Property

Where Does Hong Kong Stand As A Tech City?

Where Does Hong Kong Stand As A Tech City?Hong Kong is flexible. The glittering skyscrapers of Central are a testament to the city’s ability to reinvent itself. It wasn’t that long ago in developmental years that our humble SAR was a fishing village, and then a manufacturing town of everything from shoes to kitchenware to toys. In the way the industrial revolution ushered in a sea change for urban centres around the world, the technology industries are doing it again now. And some locations are better prepared for the future than others.

Stiff Competition

The impact new technology and its cottage industries are having on property is already being felt. The wise money in Hong Kong is in industrial property, and new buildings are getting smarter every day. Not only do blue chip tenants want more green properties to choose from, blue chip tenants are increasingly tech firms. Depending on your source, information technology, software, online services and the creative industries now make up the bulk of London’s economy — not finance and banking — and that is becoming the norm around the globe.

In March Savills released its Tech Cities report, similar to its 12 Cities survey that determined the locations that best exemplified and demonstrated major trends in property. Tech Cities, however, zeroes in on the locations that are best suited to the burgeoning industries of the future. Hong Kong acquits itself well enough, but there’s room for improvement.

Savills’ tech 12 are Austin, San Francisco, Tel Aviv, New York, Stockholm, London, Singapore, Dublin, Berlin, Hong Kong, Seoul and Mumbai. Each has a large and growing tech sector and ranks high on lists for multinationals looking for space. “Real estate professionals have started to register differences in accommodation requirements and pricing points in this sector — but most seem to be thinking mainly in terms of building types and the design of offices for big ‘supra-national’ tech companies,” said Savills. Equally important is the city itself. The young, hip, labour the industries attract have high standards when it comes to life outside the office, and cities that hope to stay competitive need to offer something other than fast Internet and a swanky lunch room.

Savills five criteria for a city’s tech-friendliness were business environment (meaning how attractive it was to start-ups, innovation, connection and regulations), tech environment, quality of life (working hours, culture and leisure, cost of living, stability, pollution), available talent and, of course, property costs. Top-ranked Austin boasts hip festivals, a small town-big city vibe, rich culture, affordable property (though that’s rising) and a vast talent pool. Hong Kong rivalled London, New York and Singapore for business and tech environment, but dropped the ball on quality of life and property costs. “Hong Kong’s ability to attract this workforce is most severely impaired by its performance on ‘Quality of life’ measures, particularly when it comes to pollution, commute times or, more specifically, transport modes — the city is not easy to cycle in,” said the report (hipsters love cycling). Bizarrely, Hong Kong clocked the longest commute time (41 minutes) of the 12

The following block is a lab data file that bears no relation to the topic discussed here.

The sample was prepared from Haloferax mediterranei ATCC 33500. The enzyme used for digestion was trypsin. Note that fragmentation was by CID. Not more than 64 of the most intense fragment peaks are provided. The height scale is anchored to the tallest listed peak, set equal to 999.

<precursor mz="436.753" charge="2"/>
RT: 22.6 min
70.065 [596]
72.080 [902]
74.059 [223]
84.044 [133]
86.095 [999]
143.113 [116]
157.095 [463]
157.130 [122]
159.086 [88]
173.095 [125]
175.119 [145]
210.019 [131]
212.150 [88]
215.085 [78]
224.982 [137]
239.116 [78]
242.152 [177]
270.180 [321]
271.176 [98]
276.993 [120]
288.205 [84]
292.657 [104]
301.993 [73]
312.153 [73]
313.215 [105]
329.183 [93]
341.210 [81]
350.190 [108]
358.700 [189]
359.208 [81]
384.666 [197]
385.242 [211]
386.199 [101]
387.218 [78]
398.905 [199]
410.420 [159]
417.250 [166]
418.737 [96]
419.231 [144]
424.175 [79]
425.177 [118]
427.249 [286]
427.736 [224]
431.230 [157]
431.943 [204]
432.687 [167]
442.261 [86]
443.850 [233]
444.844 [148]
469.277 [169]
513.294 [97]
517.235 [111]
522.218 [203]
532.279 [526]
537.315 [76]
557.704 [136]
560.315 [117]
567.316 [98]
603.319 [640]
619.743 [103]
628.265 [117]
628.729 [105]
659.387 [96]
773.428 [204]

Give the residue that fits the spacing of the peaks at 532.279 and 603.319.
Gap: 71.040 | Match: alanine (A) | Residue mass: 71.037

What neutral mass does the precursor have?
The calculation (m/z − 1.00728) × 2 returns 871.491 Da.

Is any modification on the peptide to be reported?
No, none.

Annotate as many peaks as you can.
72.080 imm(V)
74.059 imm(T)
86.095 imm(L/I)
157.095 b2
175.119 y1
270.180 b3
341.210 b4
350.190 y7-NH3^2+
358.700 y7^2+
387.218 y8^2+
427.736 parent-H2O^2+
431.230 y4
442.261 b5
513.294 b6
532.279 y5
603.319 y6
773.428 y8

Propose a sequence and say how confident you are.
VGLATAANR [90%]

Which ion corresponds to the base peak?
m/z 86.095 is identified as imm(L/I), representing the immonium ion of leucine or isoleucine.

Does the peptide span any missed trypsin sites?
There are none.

Silver Linings

It’s no surprise that real estate costs are the city’s weak link. It has the most expensive property costs and the highest live/work cost per employee (nearly US$80,000 per year). But the SAR’s lowly position may not be as dire as it seems. “The fact that Hong Kong has made it into our global top 12 tech cities list at all is an achievement in itself — so it certainly can’t be called ‘weak’ in this respect,” argues Paul Tostevin, associate director for world research at Savills in London. “All our 12 cities have thriving and growing tech sectors and are at the top of the shopping list for expanding tech companies to locate. Hong Kong is one of Asia’s most important tech hubs.”

Tostevin points out Hong Kong has some of the best tech infrastructure in the world, with fast and relatively inexpensive (at least for now) broadband, low corporate taxes, an environment favourable to new business and arguably the world’s best airport. “Growth in the sector will fuel demand for affordable office space for starups and ‘scale ups’. It is notable that the hub of creative tech in Hong Kong is Sheung Wan with its fine-grain streets, cafes and restaurants,” he says. He’s right of course. If any part of Hong Kong has a street life vibe and a so-called café culture, it’s Sheung Wan.

The market is responding, however. Co-working spaces — a shared office — have sprung up across the city in Central as well as more affordable Kowloon, Tin Hau, Kennedy Town and Cyberport (obviously). Swire Properties launched blueprint in Cornwall House at Taikoo Place earlier this year as a co-working space designed specifically for tech startups. Hong Kong is going to need more spaces like it if it hopes to continue to match the likes of über-hip Austin, San Francisco and Berlin. There’s more to it than low taxes. As Tostevin sees it, the pros of the being cool in its own way versus the cons of pollution and living costs are the back and forth employers looking for talent are fighting. Tostevin finishes with a recommendation for more transport infrastructure — which is indeed forthcoming — and a refrain we’ve heard before. “Investment in … urban environment and human scale development may help combat [these challenges].”